“YOLO” admissions question sparks controversy
Published: Friday, September 13, 2013
Updated: Friday, September 13, 2013 01:09
This summer, after the Office of Undergraduate Admissions released its college supplement questions for the class of 2018, one prompt in particular ignited a frenzy in the media, among publications including the Huffington Post, Good Morning America, The Atlantic and TIME Newsfeed.
Suggested by a freshman, one of the six options for applicants’ third supplement essay asks: “What does #YOLO mean to you?” quoting hip-hop artist Drake’s song, “The Motto.”
Tufts is known among applicants for its unusual essay questions. According to the Huffington Post’s article published in July, the question is “encouraging applicants to have some fun when they introduce themselves to Tufts.”
The Atlantic Wire’s writer Alexander Nazaryan, however, was more critical of the quirky essay question.
“Setting itself up for certain mockery, Tufts University is plopping face-first into the shallows of contemporary culture with an essay question that is revealing, more than anything, of the state of academia today,” Nazaryan wrote in July. “The question is an obvious instance of pandering, of Tufts announcing that it is cool, that its admission officers get it, unlike those fusty Ivy League colleges.”
The Twittersphere blew up with comments as well, and support for and opposition against the question came in a storm. Many poked fun by posting other essay question ideas including “Describe a moment when you had to make a difficult decision: Team Edward or Team Jacob?” and, “If Justin Bieber could meet one person living or dead, who would you want it to be?”
Proud members of the Tufts community on Twitter appreciated the continued “quirkiness” vibe at Tufts, while others condemned the school for “trying too hard to target teenage applicants.” There were multiple complaints that college essays have become “pointless,” and that the school is not taking the college application process seriously, according to Twitter feeds.
Some of the most cutting words were written by one of Tufts’ own just a month ago when Garrett Gilmore (LA ’12) posted on Vice.com. He highlighted what many articles have dubbed the “cool dad” phenomenon, which describes the attempt to seem cool in the eyes of a younger generation by making references to current pop culture.
“Stuff like this is little more than an appeal to the desire of upper-class white applicants to feel like they’re being considered as something other than a collection of test scores and financial data,” Gilmore wrote.
Sophomore Mel Goldberg, agreeing with Gilmore to an extent, said that Tufts is using the Drake quote to try to appeal to the current generation of applicants.
“I certainly feel like the question itself is just mindless pandering to young people. I don’t think it’s intentional cultural appropriation,” Goldberg said. “I think they’re trying to appeal to what the demographic of their potential applicants are interested in.”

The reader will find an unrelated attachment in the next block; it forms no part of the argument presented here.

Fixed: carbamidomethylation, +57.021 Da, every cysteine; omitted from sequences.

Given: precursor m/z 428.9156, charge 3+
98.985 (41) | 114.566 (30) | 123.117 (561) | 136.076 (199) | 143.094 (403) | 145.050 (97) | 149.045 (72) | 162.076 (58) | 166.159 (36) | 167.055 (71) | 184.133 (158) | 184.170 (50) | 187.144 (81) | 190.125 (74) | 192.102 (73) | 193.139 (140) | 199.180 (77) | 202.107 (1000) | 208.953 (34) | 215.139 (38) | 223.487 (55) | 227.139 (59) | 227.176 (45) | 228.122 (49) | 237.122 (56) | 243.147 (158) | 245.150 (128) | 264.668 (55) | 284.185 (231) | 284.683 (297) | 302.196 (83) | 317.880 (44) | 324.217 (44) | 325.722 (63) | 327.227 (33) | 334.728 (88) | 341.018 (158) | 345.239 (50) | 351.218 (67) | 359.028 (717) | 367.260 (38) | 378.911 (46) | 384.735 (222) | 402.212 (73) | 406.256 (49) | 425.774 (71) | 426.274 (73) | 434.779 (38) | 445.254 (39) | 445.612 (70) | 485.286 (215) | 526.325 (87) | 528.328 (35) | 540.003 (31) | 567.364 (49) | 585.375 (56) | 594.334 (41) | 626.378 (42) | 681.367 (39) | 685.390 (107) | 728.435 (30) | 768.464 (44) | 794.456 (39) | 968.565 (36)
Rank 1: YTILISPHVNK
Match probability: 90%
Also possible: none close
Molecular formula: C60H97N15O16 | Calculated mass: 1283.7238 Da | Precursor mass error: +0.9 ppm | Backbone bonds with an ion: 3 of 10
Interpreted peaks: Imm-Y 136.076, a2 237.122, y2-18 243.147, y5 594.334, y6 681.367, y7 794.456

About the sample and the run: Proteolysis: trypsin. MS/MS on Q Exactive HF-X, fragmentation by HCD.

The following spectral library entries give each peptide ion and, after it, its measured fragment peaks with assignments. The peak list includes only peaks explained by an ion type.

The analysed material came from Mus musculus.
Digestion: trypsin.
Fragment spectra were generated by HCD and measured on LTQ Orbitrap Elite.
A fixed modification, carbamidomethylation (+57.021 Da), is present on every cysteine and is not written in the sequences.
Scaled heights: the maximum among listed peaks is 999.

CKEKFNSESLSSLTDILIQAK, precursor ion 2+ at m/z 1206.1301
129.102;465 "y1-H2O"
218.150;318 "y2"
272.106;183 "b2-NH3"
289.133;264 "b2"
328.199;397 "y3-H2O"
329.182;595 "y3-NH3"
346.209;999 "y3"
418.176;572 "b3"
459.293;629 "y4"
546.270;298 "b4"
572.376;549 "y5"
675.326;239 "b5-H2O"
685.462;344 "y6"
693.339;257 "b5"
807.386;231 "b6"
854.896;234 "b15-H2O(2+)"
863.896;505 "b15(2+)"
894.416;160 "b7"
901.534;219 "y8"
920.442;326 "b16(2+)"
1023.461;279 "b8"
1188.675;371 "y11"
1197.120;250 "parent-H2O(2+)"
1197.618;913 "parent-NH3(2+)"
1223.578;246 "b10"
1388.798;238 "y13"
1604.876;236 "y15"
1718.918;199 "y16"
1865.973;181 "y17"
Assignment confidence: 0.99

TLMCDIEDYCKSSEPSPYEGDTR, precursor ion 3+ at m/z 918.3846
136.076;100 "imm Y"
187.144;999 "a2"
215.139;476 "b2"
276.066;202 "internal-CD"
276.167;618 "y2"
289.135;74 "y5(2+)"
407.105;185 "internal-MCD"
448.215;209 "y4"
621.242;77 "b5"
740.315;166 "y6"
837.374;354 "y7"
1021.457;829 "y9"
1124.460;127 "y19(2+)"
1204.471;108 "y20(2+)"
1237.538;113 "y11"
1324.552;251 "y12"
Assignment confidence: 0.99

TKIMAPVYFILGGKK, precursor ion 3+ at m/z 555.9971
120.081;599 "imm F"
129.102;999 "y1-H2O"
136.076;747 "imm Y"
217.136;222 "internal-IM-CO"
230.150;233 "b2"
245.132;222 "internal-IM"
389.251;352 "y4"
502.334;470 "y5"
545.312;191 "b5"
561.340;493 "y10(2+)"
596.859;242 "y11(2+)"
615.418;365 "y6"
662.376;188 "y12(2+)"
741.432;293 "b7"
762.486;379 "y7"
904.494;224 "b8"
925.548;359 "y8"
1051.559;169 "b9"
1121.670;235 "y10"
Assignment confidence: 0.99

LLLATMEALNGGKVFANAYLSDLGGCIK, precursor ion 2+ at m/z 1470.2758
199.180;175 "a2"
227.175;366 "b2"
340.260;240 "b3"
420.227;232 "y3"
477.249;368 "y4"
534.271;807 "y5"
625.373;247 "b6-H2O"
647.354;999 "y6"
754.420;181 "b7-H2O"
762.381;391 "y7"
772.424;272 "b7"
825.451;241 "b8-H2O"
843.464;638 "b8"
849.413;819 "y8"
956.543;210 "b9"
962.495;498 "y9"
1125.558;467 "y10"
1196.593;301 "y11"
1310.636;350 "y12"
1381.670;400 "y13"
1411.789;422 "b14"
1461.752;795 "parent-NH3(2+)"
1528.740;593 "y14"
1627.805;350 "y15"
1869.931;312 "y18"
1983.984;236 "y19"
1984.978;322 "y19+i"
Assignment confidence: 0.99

Lee Coffin, dean of undergraduate admissions, sees the question differently. Coffin said all six choices for the third supplement essay seek insight in the applicant’s self-identity, and the point is to make Tufts accessible.
“Our goal as admissions officers is to be as universal as we can be,” he said. “A good question allows an applicant to showcase another part of their personality that may not have been captured in the other parts of the application.”
Admissions provides multiple other essay options from which to choose, if the “YOLO” question is not to an applicant’s taste. This year’s application choices range from celebrating your nerdy side to celebrating the role sports play in your life.
“We try to imagine questions that different kinds of students from different backgrounds can see and say ‘I can be creative,’” Coffin said.
Sophomore Ben Weilerstein found that the question accomplished what Admissions had hoped it would.
“I don’t think [the question] is inappropriate at all,” he said. “The university is allowed to make an attempt to relate to the students. It’s their job to get students to like Tufts.”
Gilmore also brought up a deeper issue that was not addressed in other major media sources: race relations on campus.
“I’m mad because Tufts isn’t being criticized for admission and administrative practices that deserve scorn, practices that are a toxic mixture of profiteering and systemic racism and classism that are symptomatic of higher education as gestalt,” he said.
According to Gilmore, by asking this question, Tufts indicated that it is an institution that encourages students to seize the day and says ‘you only live once,’ — YOLO — when faced with adversity. Gilmore said, though, that the university has not always supported — and has even stifled — students’ right to speak for what they believe in once enrolled at Tufts.
“Asking your applicants what #YOLO means to them doesn’t amount to anything when you stop listening to what they have to say after they reach their 250 word limit,” he wrote. “It’s okay to goofily expound upon a term that a famous black person coined, Tufts seems to say, but having students of color discuss their negative experiences at the university might scare rich white applicants away.”
Coffin responded to this complaint by addressing the Office of Undergraduate Admissions’ efforts to ensure the questions would not be insulting.
“There are members of our staff who work on diversity recruitment who evaluate these questions. We would never include a question on the application that would offend students.”
Coffin clarified that the question is about the applicant expressing him- or herself.